I have lately begun to wonder how UMNO manages communal relationship within the Malaysian society at large. While the answer to the question may be obvious through casual observation, there is an intriguing piece of which I have yet to grasp; it is in the air and it eludes me. I have struggled for several days to describe that piece and the best arrangement of words I could muster is this: UMNO perceives various ethnic communities as monolithic group and it refuses or unable to accept the fact such communities are diverse and do not have one mind.

This idea sources its rationale from UMNO’s preference to discuss matters on ethnic relationship behind closed door between its own four walls with its political partners in Barisan Nasional. They would deliberate on the matter by themselves and then impose the outcome of the deliberation on the general public. From time to time, UMNO seems to force its partner to come to a conclusion favorable to UMNO at the expense of its partners. Once that is done, opinion originating from outside of BN would be dismissed as fringes and irrelevant for BN recognizes only themselves as exclusive representatives of all ethnic communities and these representatives have agreed to a conclusion or solution. Thus, UMNO and BN claim that its politics is inclusive. This is done to create the appearance that BN has the monopoly of support from all communities. In the process, the assumption of ethnic groups are monolithic in its point of view; the lack of political pluralism.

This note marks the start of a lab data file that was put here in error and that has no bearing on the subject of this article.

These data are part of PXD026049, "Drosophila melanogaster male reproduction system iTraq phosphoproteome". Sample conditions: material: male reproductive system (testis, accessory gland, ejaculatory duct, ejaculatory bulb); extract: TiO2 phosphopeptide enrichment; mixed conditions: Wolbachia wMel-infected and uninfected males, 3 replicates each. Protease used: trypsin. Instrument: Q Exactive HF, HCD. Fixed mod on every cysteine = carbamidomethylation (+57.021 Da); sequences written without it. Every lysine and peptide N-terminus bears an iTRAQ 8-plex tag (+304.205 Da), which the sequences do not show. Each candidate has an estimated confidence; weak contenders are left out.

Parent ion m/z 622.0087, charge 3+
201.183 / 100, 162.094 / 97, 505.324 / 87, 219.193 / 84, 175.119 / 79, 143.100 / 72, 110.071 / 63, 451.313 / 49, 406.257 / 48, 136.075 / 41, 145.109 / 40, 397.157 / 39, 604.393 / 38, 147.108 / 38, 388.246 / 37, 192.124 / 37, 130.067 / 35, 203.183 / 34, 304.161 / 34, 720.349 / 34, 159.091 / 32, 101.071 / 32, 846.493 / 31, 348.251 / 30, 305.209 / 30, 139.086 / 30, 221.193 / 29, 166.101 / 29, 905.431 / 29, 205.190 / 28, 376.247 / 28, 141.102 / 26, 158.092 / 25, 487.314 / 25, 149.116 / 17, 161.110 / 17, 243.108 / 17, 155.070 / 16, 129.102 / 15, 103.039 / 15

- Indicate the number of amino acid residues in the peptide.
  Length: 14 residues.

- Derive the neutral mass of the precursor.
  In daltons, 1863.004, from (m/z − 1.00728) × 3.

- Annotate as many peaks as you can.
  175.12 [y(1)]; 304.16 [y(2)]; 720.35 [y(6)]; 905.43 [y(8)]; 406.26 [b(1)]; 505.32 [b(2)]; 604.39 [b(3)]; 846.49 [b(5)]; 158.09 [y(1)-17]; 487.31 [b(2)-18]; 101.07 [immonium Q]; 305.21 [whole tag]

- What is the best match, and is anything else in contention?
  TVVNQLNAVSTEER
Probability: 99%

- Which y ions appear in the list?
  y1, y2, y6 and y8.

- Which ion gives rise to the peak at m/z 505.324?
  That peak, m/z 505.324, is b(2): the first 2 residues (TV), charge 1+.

What they recognize however does not mean it is necessarily true. My disgust for such UMNO’s pretension of exclusive representation of the Malays prompted me to state that unelected representatives have no mandate to represent everybody.

Those in BN do represent some groups in the society but they certainly do not totally represent a whole community. For instance UMNO does not represent each and every Malay, just as how MCA does not represent each and every Chinese.

Despite that, perception is important. In a society of a majority with limited education level, the effect of groupthink could be substantial. Such members of the society have limited ability to think for themselves and are more than happy to let others do the thinking for them. For UMNO and BN themselves are happy to persuade that section of the society towards a communal cause via simplistic grand narrative.

While such tactics had worked in the past through tight control exerted over the mainstream media, disruptive technology has broken BN’s monopoly of information and hence, perception of monolithic society to BN and more important, to the general public. Greater proliferation of the internet along with the affordability of visual and audio recorders that disseminate information unvarnished from the bottom up, organically, instead of top down, inorganically is seriously challenging and dismantling that perception.

I wonder though whether this perception of exclusive representation is done unconsciously or on purpose by UMNO and BN.

Regardless, if UMNO and BN do not switch track, they would lose it aura of invincibility fast. The reason is ethnic communities are not monolithic entities that an official speaker could fully represent each community. There are many subgroups within each community and each has a mind of its own. The rich diversity in opinion in each community makes it impossible for the whole community to be represented by a speaker. This is especially so when UMNO tells such speakers what outcome is favorable before discussions even begin. If UMNO continues with its status quo, the representatives that BN recognizes as the exclusively representatives of a community would lose their relevance to the grassroots. Such representatives would have to represent UMNO’s wishes instead of the individuals in the communities. In the end, many subgroups in the community would be clearly not represented by BN representatives.